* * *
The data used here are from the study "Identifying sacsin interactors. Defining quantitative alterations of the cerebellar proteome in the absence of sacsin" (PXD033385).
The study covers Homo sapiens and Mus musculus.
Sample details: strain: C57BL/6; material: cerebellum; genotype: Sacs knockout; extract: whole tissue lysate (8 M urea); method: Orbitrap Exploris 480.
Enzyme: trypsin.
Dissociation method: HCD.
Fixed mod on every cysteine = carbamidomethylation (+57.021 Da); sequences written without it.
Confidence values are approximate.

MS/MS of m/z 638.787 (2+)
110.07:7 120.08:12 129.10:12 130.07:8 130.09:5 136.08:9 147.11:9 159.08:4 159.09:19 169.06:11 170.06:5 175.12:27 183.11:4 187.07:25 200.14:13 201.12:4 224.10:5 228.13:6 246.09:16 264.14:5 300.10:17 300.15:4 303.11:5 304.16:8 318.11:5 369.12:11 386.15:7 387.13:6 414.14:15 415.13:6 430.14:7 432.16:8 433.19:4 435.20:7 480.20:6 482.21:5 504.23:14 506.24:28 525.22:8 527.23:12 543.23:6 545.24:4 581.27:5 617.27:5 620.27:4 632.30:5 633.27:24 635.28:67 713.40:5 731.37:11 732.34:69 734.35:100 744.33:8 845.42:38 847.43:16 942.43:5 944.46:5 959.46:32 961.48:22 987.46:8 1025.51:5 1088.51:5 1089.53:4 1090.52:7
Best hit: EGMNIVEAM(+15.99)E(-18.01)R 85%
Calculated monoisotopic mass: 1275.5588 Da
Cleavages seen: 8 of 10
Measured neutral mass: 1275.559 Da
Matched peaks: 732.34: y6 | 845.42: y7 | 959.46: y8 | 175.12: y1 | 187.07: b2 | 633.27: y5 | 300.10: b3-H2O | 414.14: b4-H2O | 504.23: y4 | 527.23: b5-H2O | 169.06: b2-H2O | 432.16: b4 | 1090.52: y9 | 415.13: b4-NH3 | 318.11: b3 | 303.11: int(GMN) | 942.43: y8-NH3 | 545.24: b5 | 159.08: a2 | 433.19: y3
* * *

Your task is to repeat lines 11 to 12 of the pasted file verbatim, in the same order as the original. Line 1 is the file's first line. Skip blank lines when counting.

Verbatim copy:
Calculated monoisotopic mass: 1275.5588 Da
Cleavages seen: 8 of 10